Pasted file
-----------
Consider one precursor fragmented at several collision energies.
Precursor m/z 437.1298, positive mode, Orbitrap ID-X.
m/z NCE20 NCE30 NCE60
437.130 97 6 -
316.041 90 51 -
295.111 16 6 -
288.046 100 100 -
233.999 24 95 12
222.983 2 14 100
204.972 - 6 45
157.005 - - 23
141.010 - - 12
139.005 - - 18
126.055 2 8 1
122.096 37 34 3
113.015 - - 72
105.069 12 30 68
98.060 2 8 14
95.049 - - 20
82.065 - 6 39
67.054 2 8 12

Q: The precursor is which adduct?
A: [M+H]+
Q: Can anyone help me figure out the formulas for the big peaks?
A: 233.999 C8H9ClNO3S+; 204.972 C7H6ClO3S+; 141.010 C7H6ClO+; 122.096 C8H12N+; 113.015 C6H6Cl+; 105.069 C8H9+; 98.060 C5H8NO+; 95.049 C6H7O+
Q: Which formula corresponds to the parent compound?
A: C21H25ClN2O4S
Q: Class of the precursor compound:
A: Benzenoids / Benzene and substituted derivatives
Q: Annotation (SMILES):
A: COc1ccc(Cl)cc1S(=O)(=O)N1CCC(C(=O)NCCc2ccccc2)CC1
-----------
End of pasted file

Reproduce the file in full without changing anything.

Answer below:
Consider one precursor fragmented at several collision energies.
Precursor m/z 437.1298, positive mode, Orbitrap ID-X.
m/z NCE20 NCE30 NCE60
437.130 97 6 -
316.041 90 51 -
295.111 16 6 -
288.046 100 100 -
233.999 24 95 12
222.983 2 14 100
204.972 - 6 45
157.005 - - 23
141.010 - - 12
139.005 - - 18
126.055 2 8 1
122.096 37 34 3
113.015 - - 72
105.069 12 30 68
98.060 2 8 14
95.049 - - 20
82.065 - 6 39
67.054 2 8 12

Q: The precursor is which adduct?
A: [M+H]+
Q: Can anyone help me figure out the formulas for the big peaks?
A: 233.999 C8H9ClNO3S+; 204.972 C7H6ClO3S+; 141.010 C7H6ClO+; 122.096 C8H12N+; 113.015 C6H6Cl+; 105.069 C8H9+; 98.060 C5H8NO+; 95.049 C6H7O+
Q: Which formula corresponds to the parent compound?
A: C21H25ClN2O4S
Q: Class of the precursor compound:
A: Benzenoids / Benzene and substituted derivatives
Q: Annotation (SMILES):
A: COc1ccc(Cl)cc1S(=O)(=O)N1CCC(C(=O)NCCc2ccccc2)CC1